(World Bank, Washington, DC, 1972-10-18)
McNamara, Robert S.
Robert S. McNamara, President of the World Bank, reviewed the state of development, and the relationship of economic growth to social equity. First, he summarized recent Bank activities, particularly those which bring the Bank into working relationships with other parts of the U.N. system. Second, he assessed the current state of development in the member countries. Third, he analyzed what he believes to be one of the most critical issues of the entire development process: the relationship of social equity to economic growth. He concluded that the international development community has a grave responsibility to the hundreds of millions of individuals throughout the disadvantaged world for whom these issues are not mere abstractions, but day-to-day realities. He believes, collectively, that touching those lives, and rendering them more livable is possible.
(World Bank, Washington, DC, 1972-09-25)
McNamara, Robert S.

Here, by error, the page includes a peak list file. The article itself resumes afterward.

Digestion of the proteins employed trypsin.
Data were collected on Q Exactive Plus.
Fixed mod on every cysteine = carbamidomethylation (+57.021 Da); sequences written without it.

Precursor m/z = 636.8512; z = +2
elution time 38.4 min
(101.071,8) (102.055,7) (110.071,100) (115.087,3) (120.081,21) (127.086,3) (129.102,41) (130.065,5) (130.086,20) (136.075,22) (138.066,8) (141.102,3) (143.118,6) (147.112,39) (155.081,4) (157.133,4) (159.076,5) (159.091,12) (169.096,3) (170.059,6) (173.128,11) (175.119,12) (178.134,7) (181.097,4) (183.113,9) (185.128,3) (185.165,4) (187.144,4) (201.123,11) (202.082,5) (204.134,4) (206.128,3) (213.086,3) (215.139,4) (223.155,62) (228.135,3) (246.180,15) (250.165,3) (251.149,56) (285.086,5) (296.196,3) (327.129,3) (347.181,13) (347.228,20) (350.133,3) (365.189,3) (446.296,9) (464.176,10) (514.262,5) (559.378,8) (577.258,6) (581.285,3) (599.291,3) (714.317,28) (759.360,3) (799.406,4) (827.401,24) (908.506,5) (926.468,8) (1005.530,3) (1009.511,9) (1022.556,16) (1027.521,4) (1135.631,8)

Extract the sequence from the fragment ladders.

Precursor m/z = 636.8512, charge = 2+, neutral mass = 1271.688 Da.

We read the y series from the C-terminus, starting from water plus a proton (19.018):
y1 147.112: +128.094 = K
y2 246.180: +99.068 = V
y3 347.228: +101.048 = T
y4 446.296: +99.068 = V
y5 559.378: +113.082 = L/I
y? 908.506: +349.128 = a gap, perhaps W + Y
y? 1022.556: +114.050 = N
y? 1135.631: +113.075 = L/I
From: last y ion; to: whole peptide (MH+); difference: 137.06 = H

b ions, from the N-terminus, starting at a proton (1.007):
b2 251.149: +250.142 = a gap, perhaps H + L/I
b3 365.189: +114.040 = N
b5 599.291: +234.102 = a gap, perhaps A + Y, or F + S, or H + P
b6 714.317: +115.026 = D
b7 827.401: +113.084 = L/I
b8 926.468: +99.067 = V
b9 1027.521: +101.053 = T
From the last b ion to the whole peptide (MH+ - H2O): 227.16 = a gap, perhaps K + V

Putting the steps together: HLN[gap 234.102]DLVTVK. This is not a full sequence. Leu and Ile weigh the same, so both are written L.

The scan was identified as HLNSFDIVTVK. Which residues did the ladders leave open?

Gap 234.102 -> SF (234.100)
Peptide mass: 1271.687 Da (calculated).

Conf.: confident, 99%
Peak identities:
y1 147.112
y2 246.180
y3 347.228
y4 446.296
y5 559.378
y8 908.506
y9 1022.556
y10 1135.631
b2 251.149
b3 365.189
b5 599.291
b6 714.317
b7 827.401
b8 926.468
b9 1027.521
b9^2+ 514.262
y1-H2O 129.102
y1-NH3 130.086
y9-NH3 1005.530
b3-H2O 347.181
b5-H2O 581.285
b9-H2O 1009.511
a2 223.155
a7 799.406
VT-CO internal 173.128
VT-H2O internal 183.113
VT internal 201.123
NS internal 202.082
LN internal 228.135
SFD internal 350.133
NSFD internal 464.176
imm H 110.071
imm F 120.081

Robert S. McNamara, President of the World Bank, reported on the Bank’s operations in fiscal year 1972 and reviewed the progress of the Five-Year Program for 1969–73. He assessed the current state of development in member countries and outlined the program for the five years 1974–78. He explored the central issue of the relationship of social equity to economic growth. Given the shortfall in official development assistance, the debt problem, and the procrastination of the developed countries in dismantling discriminatory trade barriers, the Second Development Decade’s 6 percent growth target is not going to be met by many nations. The most persistent poverty is that of the low-income strata, roughly the poorest 40 percent of the total population in all development countries—who are trapped in conditions of deprivation. He argues that an urgent task is to reorient development policies to directly attack the poverty of the most deprived 40 percent of the population. Governments must achieve this without abandoning their goals of overall economic growth. Greater priority is needed to establish growth targets in terms of essential humans needs: nutrition, housing, health, literacy and employment, even at the cost of some reduction in the pace of advance in certain narrow and highly privileged sectors whose benefits accrue to the few.